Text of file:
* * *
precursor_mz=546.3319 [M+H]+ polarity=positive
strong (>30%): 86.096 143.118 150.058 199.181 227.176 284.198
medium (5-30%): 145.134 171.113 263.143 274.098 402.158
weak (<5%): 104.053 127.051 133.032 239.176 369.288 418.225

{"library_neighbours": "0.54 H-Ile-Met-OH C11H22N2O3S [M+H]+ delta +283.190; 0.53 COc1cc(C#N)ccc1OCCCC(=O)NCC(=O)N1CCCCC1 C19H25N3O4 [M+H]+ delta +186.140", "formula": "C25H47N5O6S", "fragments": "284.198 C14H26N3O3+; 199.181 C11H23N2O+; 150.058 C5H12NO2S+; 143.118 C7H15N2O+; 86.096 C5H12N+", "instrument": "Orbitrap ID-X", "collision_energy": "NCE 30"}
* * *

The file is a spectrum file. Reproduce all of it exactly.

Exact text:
precursor_mz=546.3319 [M+H]+ polarity=positive
strong (>30%): 86.096 143.118 150.058 199.181 227.176 284.198
medium (5-30%): 145.134 171.113 263.143 274.098 402.158
weak (<5%): 104.053 127.051 133.032 239.176 369.288 418.225

{"library_neighbours": "0.54 H-Ile-Met-OH C11H22N2O3S [M+H]+ delta +283.190; 0.53 COc1cc(C#N)ccc1OCCCC(=O)NCC(=O)N1CCCCC1 C19H25N3O4 [M+H]+ delta +186.140", "formula": "C25H47N5O6S", "fragments": "284.198 C14H26N3O3+; 199.181 C11H23N2O+; 150.058 C5H12NO2S+; 143.118 C7H15N2O+; 86.096 C5H12N+", "instrument": "Orbitrap ID-X", "collision_energy": "NCE 30"}